The 1870s saw the increased popularity of bathing and new techniques of bathtub production. These new tubs were made of enameled cast iron and were mass-produced by a New York manufacturer.
The first modern toilet was designed by the Englishman Joseph Bramah in about 1790. Known as a valve closet, this design saw long use in the toilet compartment of railroad cars. The valve closet was followed by the less expensive pan closet, which was in common use from the 1830s to the 1870s. Also developed in England, the pan closet had a lead bowl with a hole in the bottom sealed by a hinged copper pan. In the 1850s glazed pottery toilets came into use, and in the 1880s the first all-earthenware toilets were developed in England.
The early plumbing fixtures were primarily of English design. This changed after the 1880s, when the United States became a center of fixture design. Louis Nielsen describes this change and possible causes for it in his book Standard Plumbing Engineering Design . After the 1880s, he writes, "developments in plumbing fixture design proceeded independently and at an accelerated pace in the United States. Much of this may be attributed to … U.S. industrial expansion and the continuous increase in population due to waves of immigration, and the tremendous demand for new homes and buildings to house the swelling numbers in industrial centers all over the country."
Many of the designs and materials developed in the United States around the turn of the century dominated the industry until very recently. Key among these was the development of the washdown toilet, similar in principle to today's toilet. One of the key advantages of this toilet was that it remained sanitary after extended use, thereby rendering earlier toilet designs obsolete. A number of improvements were made to this basic design in the twentieth century. These involved combining the components of the washdown toilet into a single integrated unit, using siphon jets to strengthen the flush, and reducing noise of operation.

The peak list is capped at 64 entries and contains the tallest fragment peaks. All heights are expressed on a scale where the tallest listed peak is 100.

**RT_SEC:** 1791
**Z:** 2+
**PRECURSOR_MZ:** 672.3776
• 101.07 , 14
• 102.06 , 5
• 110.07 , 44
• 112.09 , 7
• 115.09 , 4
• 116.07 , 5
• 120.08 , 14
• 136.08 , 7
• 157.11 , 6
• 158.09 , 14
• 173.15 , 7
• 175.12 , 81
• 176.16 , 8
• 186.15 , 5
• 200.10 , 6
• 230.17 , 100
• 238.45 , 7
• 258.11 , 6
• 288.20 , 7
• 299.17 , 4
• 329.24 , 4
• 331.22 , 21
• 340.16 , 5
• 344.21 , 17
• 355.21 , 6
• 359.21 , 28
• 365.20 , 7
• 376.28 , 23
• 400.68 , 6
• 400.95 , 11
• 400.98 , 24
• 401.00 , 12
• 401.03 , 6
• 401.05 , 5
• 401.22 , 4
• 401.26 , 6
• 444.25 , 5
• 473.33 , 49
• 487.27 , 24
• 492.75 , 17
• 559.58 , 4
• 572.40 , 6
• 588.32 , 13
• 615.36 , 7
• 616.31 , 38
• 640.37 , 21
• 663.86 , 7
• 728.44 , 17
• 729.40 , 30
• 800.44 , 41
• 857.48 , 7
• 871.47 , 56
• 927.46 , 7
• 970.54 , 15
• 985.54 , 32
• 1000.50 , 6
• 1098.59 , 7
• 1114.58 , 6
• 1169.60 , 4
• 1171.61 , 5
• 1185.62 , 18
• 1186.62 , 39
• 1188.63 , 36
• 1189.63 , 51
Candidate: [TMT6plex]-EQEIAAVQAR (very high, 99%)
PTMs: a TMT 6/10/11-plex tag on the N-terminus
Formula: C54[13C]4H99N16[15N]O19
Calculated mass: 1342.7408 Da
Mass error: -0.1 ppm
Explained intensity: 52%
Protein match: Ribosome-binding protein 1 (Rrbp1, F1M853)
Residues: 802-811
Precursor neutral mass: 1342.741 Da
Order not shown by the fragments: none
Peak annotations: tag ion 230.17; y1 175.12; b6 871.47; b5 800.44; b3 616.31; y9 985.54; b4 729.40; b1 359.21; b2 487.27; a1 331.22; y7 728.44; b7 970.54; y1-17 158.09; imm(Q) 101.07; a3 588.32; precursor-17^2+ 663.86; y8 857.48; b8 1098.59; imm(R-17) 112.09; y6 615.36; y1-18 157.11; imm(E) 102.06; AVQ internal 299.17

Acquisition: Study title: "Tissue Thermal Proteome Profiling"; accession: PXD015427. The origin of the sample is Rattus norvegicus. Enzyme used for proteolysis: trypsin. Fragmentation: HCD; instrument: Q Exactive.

With regard to materials, one of the key developments around the turn of the century was glazed vitreous chinaware. With its smooth impervious surface, vitreous chinaware was the dominant material for many plumbing fixtures, until the rapid growth in the use of plastic fixtures in recent years. Introduced by plumbing fixture manufacturers in 1952, plastics came to be widely used for toilets, bathtubs, whirlpool baths, shower stalls, utility and laundry sinks, and sink-washtray combinations in bathrooms.
The creation of industry-wide standards was important to the development of the industry. Nationwide standards first appeared just after World War I. Contemporary standards were established by the American National Standards Institute's Committee A112. These standards address both design and materials suitability. Regarding the general quality of fixtures, standards require that fixtures "shall have smooth impervious surfaces, shall be durable for the uses intended, and shall be free from defects and concealed fouling surfaces." The regulations also detailed standard dimensions and other specifications for fixtures.